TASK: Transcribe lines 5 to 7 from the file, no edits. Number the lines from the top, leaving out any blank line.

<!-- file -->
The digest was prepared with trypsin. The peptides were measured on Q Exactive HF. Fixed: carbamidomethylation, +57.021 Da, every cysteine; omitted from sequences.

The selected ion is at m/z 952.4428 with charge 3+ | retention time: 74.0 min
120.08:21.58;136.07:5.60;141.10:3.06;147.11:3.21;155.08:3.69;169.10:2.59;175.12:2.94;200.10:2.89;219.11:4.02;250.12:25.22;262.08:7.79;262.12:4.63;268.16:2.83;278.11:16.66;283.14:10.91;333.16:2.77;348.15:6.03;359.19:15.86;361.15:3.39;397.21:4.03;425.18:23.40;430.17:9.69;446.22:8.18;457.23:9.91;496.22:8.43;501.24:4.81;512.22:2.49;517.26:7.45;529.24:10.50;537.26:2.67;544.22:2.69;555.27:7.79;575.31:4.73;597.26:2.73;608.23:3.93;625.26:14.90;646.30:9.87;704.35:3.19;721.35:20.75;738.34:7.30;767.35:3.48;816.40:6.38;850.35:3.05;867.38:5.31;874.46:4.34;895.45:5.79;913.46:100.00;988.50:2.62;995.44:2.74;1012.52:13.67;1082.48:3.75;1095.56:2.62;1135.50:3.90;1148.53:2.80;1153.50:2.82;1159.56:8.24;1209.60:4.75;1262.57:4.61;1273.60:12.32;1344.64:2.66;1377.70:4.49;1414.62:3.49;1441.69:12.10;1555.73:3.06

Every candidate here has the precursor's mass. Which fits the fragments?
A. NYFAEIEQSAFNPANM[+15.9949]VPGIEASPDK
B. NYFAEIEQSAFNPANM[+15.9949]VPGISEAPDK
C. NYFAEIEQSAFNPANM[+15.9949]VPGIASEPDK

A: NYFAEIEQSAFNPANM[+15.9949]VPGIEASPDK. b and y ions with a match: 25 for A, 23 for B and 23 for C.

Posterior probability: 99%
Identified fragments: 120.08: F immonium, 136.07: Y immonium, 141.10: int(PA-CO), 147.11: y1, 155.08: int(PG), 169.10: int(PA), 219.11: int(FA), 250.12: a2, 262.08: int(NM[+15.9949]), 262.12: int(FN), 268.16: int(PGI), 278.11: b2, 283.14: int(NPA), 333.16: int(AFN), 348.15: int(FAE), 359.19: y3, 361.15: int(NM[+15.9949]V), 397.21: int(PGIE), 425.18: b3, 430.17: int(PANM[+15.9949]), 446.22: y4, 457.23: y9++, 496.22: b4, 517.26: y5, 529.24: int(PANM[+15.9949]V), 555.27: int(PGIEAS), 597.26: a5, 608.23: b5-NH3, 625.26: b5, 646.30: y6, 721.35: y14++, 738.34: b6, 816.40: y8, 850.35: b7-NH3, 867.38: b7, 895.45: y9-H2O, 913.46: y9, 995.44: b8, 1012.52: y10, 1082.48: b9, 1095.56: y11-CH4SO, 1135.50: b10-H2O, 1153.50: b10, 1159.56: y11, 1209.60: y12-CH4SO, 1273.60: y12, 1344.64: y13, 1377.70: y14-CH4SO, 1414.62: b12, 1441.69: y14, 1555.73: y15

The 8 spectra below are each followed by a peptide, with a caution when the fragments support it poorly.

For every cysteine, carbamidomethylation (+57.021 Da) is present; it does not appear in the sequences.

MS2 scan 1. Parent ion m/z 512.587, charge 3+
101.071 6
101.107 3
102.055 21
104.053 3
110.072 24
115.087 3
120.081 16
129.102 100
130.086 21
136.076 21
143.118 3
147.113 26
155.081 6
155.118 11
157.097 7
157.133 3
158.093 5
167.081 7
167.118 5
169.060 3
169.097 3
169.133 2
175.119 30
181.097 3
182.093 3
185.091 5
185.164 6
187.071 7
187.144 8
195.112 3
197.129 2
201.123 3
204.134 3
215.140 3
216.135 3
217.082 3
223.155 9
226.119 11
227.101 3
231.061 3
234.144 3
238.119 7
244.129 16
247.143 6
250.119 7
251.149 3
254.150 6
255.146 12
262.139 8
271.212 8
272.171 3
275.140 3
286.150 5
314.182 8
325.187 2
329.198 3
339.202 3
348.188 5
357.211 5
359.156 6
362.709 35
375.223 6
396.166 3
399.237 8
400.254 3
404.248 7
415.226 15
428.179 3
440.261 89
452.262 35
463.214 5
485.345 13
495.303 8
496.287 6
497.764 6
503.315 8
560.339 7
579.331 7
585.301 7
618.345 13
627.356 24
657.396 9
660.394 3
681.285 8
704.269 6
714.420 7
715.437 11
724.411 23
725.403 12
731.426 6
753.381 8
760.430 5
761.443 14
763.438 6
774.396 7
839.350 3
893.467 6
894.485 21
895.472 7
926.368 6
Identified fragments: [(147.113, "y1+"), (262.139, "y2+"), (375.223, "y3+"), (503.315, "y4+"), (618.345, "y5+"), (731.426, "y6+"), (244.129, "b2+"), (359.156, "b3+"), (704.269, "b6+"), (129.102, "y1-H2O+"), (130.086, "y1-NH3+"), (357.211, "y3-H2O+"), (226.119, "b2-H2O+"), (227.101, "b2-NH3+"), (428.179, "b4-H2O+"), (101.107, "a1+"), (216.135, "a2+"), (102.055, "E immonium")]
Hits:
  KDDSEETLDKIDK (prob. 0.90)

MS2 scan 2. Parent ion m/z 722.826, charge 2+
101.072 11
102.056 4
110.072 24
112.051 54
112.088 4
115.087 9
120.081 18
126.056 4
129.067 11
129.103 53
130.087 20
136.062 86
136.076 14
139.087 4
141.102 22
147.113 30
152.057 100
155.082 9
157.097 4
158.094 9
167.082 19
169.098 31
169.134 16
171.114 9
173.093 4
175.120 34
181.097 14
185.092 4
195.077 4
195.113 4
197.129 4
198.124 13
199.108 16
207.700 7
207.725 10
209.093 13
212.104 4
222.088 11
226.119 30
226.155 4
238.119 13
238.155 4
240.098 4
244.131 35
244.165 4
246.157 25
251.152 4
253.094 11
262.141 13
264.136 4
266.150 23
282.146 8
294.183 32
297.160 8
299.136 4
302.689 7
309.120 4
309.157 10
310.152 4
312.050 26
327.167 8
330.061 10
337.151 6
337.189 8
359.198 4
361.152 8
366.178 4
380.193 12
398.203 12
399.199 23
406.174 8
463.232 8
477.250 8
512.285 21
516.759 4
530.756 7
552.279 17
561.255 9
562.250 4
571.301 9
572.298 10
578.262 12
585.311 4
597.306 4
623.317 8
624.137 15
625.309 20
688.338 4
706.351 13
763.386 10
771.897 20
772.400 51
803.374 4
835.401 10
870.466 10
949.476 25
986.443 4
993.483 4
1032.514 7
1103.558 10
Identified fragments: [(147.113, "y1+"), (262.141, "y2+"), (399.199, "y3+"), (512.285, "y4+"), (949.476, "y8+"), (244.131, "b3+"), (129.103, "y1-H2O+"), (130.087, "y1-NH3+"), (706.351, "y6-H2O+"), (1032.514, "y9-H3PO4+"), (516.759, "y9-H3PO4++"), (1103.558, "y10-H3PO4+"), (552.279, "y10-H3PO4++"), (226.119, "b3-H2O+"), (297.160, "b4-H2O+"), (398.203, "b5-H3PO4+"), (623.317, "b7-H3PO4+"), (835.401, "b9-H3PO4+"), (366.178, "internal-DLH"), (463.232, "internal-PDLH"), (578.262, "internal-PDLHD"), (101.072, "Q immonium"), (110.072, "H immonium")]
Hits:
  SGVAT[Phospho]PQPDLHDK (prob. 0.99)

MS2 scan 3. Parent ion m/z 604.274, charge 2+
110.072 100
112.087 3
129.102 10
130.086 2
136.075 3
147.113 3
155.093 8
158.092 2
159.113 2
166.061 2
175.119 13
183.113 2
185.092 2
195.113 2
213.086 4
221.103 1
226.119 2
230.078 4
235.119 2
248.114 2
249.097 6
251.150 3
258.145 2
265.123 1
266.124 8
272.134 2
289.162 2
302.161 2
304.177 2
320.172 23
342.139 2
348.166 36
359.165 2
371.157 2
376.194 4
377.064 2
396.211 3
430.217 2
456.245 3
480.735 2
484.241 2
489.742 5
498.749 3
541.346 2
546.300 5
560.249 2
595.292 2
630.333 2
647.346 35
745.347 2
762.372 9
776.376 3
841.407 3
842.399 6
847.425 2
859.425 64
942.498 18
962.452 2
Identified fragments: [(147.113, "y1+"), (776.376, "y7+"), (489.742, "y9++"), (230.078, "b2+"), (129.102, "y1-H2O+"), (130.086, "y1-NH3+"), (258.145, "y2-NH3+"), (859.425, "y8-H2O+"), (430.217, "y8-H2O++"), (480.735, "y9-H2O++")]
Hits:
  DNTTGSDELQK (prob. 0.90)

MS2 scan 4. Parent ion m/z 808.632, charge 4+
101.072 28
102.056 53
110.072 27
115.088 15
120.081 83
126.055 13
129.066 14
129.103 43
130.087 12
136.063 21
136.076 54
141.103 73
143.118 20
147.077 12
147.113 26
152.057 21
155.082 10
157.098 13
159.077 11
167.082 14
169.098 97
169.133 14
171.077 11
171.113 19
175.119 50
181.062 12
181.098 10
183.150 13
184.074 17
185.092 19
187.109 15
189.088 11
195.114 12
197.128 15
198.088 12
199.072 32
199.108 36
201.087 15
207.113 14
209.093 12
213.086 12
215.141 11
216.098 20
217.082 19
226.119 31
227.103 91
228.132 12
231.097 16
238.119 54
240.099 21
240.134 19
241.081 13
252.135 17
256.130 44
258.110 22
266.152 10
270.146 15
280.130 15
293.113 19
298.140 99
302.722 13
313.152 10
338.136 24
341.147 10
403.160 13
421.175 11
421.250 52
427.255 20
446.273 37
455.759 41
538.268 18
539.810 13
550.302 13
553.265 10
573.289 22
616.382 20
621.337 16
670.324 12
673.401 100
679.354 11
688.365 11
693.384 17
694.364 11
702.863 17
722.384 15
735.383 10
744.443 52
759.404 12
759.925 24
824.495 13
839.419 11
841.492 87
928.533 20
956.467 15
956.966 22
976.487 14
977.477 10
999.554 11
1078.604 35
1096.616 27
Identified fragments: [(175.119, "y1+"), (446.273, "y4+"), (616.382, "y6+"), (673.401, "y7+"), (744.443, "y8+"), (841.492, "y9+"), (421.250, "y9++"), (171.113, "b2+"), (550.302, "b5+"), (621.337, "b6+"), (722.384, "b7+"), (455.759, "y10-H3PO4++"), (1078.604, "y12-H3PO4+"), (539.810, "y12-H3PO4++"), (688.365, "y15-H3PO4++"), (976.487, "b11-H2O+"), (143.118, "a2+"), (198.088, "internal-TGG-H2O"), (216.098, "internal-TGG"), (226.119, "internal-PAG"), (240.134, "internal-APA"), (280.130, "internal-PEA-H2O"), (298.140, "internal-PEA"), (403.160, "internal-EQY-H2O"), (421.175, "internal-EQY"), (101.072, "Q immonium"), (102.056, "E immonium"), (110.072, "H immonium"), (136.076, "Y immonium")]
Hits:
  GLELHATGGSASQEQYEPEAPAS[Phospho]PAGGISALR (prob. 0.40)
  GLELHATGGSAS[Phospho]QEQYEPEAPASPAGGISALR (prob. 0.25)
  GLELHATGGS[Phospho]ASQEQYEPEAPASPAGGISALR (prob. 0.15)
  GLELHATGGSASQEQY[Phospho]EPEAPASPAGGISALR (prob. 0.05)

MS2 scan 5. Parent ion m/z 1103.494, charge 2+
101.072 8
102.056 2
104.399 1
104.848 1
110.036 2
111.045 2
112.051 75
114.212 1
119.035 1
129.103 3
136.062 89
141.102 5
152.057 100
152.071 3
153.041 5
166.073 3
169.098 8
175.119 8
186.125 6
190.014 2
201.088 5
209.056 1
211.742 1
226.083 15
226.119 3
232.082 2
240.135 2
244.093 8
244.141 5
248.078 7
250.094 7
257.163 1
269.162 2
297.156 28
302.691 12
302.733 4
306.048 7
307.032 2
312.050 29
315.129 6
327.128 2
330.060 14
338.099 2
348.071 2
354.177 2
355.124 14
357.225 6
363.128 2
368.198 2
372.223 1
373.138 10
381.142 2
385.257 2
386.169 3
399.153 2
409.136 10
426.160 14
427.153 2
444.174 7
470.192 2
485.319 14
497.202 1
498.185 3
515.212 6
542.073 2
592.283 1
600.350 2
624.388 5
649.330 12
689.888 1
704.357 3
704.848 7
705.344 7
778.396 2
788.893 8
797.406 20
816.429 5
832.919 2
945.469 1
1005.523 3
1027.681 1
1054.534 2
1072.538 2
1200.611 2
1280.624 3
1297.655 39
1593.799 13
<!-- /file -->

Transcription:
A. NYFAEIEQSAFNPANM[+15.9949]VPGIEASPDK
B. NYFAEIEQSAFNPANM[+15.9949]VPGISEAPDK
C. NYFAEIEQSAFNPANM[+15.9949]VPGIASEPDK